Oral Cancer Screening

Does My Dentist Screen For Oral Cancer?!?!

Yes!!!  Although oral cancer may not get as much attention as some more widely-known types of cancer, that doesn’t mean it’s any less serious.  In fact, oral cancer is extremely dangerous because it usually isn’t detected until it has reached the advanced stages, which is why it is so important to be assessed while under pediatric care.

Luckily, there is a simple examination that can be performed to detect suspicious areas early.  The oral cancer screening is an important part of your child’s dental visit here at KidZdent. Your child will receive an oral cancer screening by their registered dental hygienist and dentist.    

A thorough screening for oral cancer is part of your child’s routine dental checkup here at KidZdent— another reason why they should be examined regularly at their six month cleanings. The screening includes a visual assessment of your child’s lips, tongue, and the inside of their mouth, including a check for red or white patches or unusual sores. Your child’s mouth may be palpated (pressed with fingers) to detect the presence of lumps and swellings, and their tongue may be gently pulled aside for a closer view. If anything appears to be out of the ordinary, a biopsy can be easily recommended.

  • Changes to oral tissue (texture)
  • Red/white patches
  • Persistent mouth sore
  • Chronic sore throat
  • Lump in neck (especially if it doesn't bother you)
  • Mouth or ear pain

This answer might surprise you. Oral cancer used to be thought of as an older person’s disease, and it still affects mostly those over 40. However, young people form the fastest-growing segment among oral cancer patients. This is primarily due to the spread of the sexually-transmitted Human Papilloma Virus (HPV16).

Of course, the other major risk factors still apply: If you’re middle aged or older, a moderate to heavy drinker or a tobacco user, you have a greater chance of developing oral cancer. Chronic exposure to the sun, long known to cause skin cancer, is also associated with cancers of the lips. Genetic factors are thought to have a major impact on those who get the disease as well.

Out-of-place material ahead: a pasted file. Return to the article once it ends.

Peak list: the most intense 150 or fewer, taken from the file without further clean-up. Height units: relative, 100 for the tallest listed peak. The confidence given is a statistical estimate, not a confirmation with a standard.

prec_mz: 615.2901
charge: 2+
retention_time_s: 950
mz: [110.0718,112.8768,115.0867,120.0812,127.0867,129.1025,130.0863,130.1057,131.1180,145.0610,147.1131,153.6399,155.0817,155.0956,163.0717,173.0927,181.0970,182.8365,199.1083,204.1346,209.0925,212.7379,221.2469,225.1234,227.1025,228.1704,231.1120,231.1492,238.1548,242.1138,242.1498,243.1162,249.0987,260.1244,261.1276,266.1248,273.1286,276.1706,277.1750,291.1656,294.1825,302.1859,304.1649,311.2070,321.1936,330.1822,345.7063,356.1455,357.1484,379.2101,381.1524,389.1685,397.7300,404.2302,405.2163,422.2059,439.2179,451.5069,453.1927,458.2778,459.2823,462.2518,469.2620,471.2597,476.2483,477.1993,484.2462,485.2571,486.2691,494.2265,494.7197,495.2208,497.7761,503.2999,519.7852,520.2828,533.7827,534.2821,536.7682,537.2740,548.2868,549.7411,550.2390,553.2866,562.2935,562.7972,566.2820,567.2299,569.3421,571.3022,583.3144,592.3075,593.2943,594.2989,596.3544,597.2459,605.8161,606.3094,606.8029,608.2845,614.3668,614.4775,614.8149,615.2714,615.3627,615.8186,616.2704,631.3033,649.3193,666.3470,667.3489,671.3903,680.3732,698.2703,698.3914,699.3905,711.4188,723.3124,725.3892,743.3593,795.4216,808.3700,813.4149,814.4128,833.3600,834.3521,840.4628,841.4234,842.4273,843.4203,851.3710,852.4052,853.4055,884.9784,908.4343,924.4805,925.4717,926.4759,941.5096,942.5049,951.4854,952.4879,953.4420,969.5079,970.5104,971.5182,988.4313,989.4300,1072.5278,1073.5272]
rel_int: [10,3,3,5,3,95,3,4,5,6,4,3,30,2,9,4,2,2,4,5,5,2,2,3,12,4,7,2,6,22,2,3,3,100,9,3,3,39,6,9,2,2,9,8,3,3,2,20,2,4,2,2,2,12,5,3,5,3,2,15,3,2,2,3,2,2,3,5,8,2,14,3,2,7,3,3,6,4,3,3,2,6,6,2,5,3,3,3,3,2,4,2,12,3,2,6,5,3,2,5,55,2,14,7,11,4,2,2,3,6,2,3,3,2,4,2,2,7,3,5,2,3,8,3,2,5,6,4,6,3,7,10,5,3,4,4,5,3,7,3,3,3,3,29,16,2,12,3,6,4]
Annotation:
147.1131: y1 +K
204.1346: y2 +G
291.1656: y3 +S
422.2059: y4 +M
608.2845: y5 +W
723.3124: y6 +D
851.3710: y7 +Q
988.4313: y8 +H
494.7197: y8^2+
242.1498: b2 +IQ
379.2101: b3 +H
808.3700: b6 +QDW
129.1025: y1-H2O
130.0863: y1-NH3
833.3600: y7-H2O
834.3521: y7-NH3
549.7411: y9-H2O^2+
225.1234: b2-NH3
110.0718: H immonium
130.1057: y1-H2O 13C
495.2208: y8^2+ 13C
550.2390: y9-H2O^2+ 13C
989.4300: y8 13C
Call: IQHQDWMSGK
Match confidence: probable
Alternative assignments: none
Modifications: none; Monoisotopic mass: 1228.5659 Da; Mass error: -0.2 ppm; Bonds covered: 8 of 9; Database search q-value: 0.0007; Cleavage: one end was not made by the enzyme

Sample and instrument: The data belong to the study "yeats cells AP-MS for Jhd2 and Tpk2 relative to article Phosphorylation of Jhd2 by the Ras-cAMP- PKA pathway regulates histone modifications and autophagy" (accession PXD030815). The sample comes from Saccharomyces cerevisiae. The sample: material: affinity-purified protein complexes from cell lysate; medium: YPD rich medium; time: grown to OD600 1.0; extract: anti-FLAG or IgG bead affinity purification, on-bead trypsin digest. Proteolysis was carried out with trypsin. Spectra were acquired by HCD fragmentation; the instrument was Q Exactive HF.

Steps to a Thorough Oral Cancer Screening

  • Changes to oral tissue (red/white patch, texture)
  • Persistent mouth sore
  • Difficulty swallowing
  • Chronic sore throat
  • Lump in neck (especially if it doesn't bother you)
  • Mouth or ear pain

A Thorough Oral Cancer Screening consists of 6 steps

Step 1: Tongue ‘n Gauze: You will be asked extend your tongue as far as it can go, while the doctor or hygienist examines the sides and underside for white and red patches, and feels their tongue for lumps.

Step 2: Lip & Cheek Roll: We will feel for lumps or bumps, looking for white or red areas that should not be there.

Step 3: Double-Digit Probe:  An examination of the floor of your mouth from the top and bottom simultaneously by palpating the area and feeling for any lumps, and looking for white and red patches will be done.

Step 4: Palate Tickle: Next there will be an examination of the roof of your mouth looking for lumps, white or red patches and areas of softness on the hard palate.

Step 5: Neck Caress: Your dentist or dental hygienist will palpate your neck. It is important to have your neck checked for any enlarged lymph nodes which can be a possible sign of infection or something more serious.

Step 6: Tonsil Ahhhhhhh: For the last step of a thorough oral cancer screening you will be asked to stick your tongue out while the dentist depresses your tongue with a dental mirror. They will examine your tonsils for symmetry, enlargement, redness, or unusual bumps.

Have questions or need any help from our team? Reach out to us below and one of our team members will get in touch with you as soon as we see your request.